Three tips for passing your pension on to your loved ones

There are some things you’ll want to bear in mind about passing on your pension to the people you care about most. Here are three tips for passing your pension on to your loved ones.

Do you consider your pension an asset in the same way that you think about assets like property, bank accounts, cars, and investments? Some people see pensions differently to those types of assets, but the truth is that your pension is another valuable asset (sometimes worth even more than the family home).

That’s why planning for what happens to your money when you die should include planning for what happens to your pensions too.

1. Find out what death benefits your pension provides

Pensions rules and regulations can be very complex. When considering what you want to happen with your pension when you die, you need to know what the pension’s rules are. Some pensions have automatic rules for what happens on your death. For example, they only give an income to a dependent (such as your spouse) on your death. Other pensions have more flexibility on who you can leave your pension to and how they can access it.

This information is based on our current understanding of taxation law and practice in the UK, which may change. The amount of tax you pay and relief you receive depends on your own personal circumstances which may also change in the future.

2. Complete a nomination of beneficiary form

For pensions that let you choose who you can leave your money to, you can complete a form called a “nomination of beneficiary”. This lets your pension scheme know who you want to leave your money to. In certain cases the scheme may pay to people not nominated if they feel that this is the best thing to do. Completing a nomination of beneficiary form is important. If your loved ones aren’t on the form they may not be able to keep the money in a pension, which offers tax advantages. Instead, they may simply get a lump sum paid to their bank account. So knowing what the scheme can offer can then help guide how you write the nomination of beneficiary form. Or perhaps you may want to look at an alternative pension that can provide the options you want for your loved ones.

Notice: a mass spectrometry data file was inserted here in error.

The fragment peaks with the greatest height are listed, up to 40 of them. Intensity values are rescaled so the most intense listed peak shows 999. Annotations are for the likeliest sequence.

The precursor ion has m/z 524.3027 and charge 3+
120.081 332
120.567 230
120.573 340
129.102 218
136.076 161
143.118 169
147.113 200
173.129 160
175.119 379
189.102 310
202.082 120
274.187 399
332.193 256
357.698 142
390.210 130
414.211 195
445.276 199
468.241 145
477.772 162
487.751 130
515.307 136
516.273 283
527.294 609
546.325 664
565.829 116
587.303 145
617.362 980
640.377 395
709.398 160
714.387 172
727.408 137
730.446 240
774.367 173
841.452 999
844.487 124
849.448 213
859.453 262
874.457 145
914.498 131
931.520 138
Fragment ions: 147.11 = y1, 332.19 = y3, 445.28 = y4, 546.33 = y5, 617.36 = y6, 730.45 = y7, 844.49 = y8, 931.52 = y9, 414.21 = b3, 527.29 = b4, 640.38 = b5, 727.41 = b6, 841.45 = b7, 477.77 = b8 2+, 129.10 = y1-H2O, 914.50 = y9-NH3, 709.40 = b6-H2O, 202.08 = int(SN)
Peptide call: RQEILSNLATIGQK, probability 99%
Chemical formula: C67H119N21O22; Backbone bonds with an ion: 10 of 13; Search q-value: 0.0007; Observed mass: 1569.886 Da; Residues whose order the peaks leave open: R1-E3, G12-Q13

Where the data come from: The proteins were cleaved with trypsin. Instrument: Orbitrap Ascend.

3. Know what tax may be due

There are potentially three types of tax that may be due on a pension, they are:

Lifetime Allowance (LTA) – Your pension may be subject to LTA charges based on the total value of all your pensions you have used in your lifetime and passed on after your death. The current LTA is £1,073,100 and any amount over this could be subject to tax – although you may have or could qualify for a LTA protection that is higher than this.

Income Tax – There can also be income tax considerations for your loved ones. This can depend on what age you are when you die, or when your money is paid out.

Inheritance Tax – While pensions are usually free from inheritance tax there can be instances where it would apply.

Your adviser can help

Your pension is likely to be one of your most valuable assets and can provide much needed income for your loved ones once you’re gone. Let your adviser help you make the most of your pension. Your adviser can also review how your pension fits in with your overall intergenerational financial plan to help you transfer your wealth to the next generation in the smoothest and most tax efficient way.

A checklist for passing on your pension

  • Find out what death benefits your pension provides
  • Make sure your nomination of beneficiary forms are up to date
  • Work out if tax will be due

What to do next?

The good news is with the help of your adviser, you’ll be able to find out the best way to pass on your pension to your loved ones. Contact your adviser to get started.